Gideon's Blog

In direct contravention of my wife's explicit instructions, herewith I inaugurate my first blog. Long may it prosper.

For some reason, I think I have something to say to you. You think you have something to say to me? Email me at: gideonsblogger -at- yahoo -dot- com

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Wednesday, December 29, 2004
The Douthat-Ledeen contretemps continues!

I think Douthat is by far getting the better of the exchange, but I should be clear what that means. Ledeen argues by trotting out general principles that it seems peevish to disagree with. And, indeed, I don't disagree with them. John Quincy Adams said that America, while the "well-wisher to the freedom and independence of all" is "the champion and vindicator only of her own." I turned that famous phrase around in the conclusion to the convention acceptance speech I wrote (in a fit of presumption) for President Bush back in August, as follows: "America is the custodian only of our own freedom. But we are, and we must be, the friend of freedom everywhere." So I'm on-board with America's mission in the world and so forth.

But that is not the end of the argument, and Ledeen seems to think it is. Russia had a democratic revolution - an inspiring one remarkably free of bloodshed. A bit more than a decade later, she seems to be descending back into tyranny. India has been a democracy since independence, a vibrant and important one, and one that, arguably, refutes the contention of some that poor countries cannot be successful democracies. But India has also fought a series of wars with neighboring Pakistan as well as a war with China, and was the first third-world country to become a nuclear power. And those wars were not fought because of some inevitable conflict between freedom and tyranny; they were fought over territory and national interest. (For that matter, France and Prussia were both arguably fairly democratic and certainly highly developed when they fought their wars in 1870 and 1914-1918.)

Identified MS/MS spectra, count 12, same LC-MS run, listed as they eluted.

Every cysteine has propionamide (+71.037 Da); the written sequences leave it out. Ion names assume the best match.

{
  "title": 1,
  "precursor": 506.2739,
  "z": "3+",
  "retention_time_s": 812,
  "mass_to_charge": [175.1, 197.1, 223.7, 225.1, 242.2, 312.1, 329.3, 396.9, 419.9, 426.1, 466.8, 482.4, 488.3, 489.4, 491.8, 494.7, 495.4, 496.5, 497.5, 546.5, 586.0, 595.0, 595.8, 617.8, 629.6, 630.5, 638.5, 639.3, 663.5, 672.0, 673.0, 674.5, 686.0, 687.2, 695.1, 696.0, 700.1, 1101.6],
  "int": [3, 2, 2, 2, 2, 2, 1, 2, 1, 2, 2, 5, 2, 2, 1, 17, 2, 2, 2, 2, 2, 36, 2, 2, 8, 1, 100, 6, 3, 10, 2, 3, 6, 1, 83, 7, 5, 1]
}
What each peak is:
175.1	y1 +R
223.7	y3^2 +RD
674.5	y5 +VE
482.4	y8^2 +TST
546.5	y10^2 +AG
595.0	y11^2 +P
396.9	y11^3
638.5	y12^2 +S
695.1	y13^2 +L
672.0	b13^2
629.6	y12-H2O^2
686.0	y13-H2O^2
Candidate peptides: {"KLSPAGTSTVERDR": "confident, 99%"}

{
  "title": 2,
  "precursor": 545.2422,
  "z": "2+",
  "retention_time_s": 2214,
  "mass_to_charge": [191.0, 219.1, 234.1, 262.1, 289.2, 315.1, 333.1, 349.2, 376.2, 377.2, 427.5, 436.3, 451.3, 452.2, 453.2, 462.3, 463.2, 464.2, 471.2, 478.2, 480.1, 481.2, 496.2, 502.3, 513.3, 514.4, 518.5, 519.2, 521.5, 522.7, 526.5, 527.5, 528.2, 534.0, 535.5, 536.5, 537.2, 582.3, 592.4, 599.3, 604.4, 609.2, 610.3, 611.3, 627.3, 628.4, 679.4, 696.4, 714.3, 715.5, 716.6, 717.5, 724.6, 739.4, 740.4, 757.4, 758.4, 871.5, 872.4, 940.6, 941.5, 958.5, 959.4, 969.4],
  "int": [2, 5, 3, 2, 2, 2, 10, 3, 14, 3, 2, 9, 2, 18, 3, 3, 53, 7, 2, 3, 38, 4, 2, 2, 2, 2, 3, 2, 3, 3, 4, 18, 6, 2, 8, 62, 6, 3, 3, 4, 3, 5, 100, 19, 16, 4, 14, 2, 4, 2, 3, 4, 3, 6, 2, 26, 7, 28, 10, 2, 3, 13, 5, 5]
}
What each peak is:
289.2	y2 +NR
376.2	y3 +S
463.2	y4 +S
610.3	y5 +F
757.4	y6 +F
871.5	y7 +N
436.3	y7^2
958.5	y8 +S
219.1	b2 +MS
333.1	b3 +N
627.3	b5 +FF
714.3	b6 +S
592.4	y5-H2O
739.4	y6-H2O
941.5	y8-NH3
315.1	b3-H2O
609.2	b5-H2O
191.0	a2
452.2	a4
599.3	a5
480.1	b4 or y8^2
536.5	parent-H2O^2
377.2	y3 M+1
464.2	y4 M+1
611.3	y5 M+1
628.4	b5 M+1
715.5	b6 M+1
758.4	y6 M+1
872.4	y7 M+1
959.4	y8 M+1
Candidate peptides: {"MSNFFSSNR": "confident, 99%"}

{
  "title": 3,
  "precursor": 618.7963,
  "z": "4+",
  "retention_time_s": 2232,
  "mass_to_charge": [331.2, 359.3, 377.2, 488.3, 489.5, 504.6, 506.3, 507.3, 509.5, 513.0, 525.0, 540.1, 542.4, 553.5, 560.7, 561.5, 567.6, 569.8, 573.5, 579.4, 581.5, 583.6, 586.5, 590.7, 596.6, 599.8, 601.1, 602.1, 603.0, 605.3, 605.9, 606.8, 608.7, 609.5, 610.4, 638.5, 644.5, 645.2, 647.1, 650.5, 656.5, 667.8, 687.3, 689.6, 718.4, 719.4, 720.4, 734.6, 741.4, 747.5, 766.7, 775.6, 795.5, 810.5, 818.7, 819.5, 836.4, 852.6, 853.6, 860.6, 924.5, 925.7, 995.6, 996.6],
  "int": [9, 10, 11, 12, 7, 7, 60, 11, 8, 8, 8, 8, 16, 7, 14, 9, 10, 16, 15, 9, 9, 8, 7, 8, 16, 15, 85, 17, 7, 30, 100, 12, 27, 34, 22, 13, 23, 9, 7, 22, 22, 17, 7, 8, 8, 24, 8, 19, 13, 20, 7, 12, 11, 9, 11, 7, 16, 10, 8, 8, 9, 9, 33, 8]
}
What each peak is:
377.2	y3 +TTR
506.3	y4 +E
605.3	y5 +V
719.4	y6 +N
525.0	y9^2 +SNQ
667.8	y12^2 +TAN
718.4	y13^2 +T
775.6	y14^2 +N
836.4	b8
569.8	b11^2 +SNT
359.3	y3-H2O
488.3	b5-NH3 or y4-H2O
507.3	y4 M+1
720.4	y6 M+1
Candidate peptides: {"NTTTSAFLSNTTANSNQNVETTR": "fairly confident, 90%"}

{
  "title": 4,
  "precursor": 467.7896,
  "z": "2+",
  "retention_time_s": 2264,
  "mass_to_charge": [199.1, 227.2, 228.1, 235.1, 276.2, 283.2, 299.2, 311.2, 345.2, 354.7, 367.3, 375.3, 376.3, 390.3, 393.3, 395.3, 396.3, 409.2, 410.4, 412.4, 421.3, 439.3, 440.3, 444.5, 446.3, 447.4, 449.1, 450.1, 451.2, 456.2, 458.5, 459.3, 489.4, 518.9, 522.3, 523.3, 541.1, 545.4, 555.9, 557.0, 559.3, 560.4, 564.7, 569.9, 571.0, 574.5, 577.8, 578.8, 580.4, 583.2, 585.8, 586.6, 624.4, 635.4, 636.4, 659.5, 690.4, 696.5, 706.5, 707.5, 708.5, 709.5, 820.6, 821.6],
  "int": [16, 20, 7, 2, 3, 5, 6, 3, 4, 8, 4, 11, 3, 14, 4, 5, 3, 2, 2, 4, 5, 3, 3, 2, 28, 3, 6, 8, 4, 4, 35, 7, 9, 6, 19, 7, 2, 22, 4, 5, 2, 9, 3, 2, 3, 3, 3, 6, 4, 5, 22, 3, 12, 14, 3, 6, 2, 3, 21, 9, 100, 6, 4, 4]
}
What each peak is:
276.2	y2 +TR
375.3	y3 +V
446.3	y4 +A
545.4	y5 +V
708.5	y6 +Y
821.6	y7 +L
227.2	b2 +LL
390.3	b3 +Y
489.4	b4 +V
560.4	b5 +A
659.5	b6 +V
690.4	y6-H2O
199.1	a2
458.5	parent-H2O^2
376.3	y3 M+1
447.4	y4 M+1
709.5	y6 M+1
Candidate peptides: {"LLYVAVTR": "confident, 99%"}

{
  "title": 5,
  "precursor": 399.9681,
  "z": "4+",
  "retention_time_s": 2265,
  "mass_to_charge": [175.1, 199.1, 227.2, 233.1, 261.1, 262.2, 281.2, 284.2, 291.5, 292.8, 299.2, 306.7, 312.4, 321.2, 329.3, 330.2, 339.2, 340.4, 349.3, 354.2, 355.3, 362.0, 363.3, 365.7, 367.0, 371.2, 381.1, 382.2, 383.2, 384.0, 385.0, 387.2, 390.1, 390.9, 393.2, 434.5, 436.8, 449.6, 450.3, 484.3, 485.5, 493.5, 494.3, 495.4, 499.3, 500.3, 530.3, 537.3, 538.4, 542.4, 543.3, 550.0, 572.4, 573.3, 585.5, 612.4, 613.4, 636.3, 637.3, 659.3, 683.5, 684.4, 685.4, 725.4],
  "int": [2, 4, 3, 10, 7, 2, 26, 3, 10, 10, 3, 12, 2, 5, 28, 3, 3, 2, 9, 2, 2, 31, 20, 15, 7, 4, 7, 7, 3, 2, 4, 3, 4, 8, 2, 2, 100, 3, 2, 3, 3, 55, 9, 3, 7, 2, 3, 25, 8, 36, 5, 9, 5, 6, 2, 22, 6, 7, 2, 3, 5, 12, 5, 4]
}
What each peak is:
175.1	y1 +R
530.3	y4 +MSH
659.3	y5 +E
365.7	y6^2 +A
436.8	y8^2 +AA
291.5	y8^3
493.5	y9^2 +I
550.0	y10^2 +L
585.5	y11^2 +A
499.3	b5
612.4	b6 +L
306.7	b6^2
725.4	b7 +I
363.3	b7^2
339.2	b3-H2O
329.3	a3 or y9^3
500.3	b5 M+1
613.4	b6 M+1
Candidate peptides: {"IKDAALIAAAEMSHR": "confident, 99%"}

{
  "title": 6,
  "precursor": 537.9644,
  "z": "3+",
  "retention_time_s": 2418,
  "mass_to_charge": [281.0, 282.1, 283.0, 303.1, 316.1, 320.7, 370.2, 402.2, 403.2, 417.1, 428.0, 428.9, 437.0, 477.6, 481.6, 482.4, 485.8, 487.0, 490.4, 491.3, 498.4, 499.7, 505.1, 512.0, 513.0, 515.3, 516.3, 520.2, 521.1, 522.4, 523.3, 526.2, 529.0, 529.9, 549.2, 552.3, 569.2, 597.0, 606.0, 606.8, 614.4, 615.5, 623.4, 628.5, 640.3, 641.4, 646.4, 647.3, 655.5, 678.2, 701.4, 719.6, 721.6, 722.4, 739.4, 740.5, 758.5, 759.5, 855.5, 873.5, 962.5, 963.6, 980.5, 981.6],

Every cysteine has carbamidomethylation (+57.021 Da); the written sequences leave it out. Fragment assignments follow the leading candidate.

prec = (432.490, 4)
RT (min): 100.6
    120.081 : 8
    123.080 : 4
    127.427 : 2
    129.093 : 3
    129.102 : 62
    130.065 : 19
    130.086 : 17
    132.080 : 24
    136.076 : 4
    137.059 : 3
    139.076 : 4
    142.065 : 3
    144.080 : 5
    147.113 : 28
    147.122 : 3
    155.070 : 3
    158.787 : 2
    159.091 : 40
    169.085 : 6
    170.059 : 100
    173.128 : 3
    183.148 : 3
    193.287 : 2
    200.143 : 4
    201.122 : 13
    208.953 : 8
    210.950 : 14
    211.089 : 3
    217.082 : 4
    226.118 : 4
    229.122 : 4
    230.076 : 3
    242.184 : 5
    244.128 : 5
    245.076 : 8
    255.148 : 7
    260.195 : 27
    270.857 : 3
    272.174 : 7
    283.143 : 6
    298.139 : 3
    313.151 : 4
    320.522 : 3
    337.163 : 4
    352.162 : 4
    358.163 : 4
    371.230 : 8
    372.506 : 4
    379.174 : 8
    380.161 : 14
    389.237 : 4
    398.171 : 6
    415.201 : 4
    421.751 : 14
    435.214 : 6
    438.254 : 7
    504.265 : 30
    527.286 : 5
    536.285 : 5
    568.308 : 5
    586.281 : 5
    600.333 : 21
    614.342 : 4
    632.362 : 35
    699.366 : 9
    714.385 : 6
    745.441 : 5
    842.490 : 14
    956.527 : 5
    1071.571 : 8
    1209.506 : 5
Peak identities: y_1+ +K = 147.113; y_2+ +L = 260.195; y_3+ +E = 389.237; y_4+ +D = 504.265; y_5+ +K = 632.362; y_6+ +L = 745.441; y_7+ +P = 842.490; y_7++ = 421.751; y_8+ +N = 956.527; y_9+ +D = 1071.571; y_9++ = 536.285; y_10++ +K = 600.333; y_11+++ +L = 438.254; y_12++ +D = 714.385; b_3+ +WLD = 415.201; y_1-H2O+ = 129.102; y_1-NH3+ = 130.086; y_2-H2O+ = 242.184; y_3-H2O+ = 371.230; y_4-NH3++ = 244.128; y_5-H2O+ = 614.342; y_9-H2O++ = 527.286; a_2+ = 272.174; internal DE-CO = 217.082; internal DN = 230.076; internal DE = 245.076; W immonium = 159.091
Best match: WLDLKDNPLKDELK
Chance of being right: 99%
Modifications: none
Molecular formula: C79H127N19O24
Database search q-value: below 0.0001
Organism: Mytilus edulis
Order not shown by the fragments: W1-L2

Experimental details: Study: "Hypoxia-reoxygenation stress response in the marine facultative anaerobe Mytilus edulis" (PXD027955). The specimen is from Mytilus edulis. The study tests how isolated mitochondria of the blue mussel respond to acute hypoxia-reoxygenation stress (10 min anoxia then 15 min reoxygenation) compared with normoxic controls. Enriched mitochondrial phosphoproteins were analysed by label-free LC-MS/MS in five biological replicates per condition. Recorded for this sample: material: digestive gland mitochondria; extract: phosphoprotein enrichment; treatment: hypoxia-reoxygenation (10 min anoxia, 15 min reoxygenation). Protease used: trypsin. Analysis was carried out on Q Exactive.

Democracies can vote for belligerent politics. The Palestinian Arabs recently had fairly free elections, and 40% of the vote went to Hamas. Now, the Iranians, if allowed to vote freely, are very unlikely to vote for Islamist parties. But who's to say they won't vote for Persian ultra-nationalism? Who's to say the great challenge of the years 2015-2025 won't be a Turkish-Iranian rivalry for influence across Central Asia - a region previously dominated by Russia (which is now in catastrophic decline) and whose peoples are mostly either of Persian or Turkic origin? Again: I'm not making an argument why democracy in Iran would be bad; I'm making an argument why democracy in Iran is not a cure-all.

I'll also note that in addition to India, France and Israel are two democracies that became nuclear powers because they felt that nuclearization was in the national interest. And Iranian opponents of the regime have not attacked the nuclear question; if anything, they have supported the idea of a nuclear Iran. I quote Franklin Foer in his piece on neocon dissention over Iran:
[E]ven longtime opponents of the regime have defended Tehran's atomic
ambitions. Ardeshir Zahedi, who served as a foreign minister under the Shah,
argued earlier this year in The Wall Street Journal that there's nothing
inherently wrong with an Iranian bomb: "A peaceful Iran with no ambitions to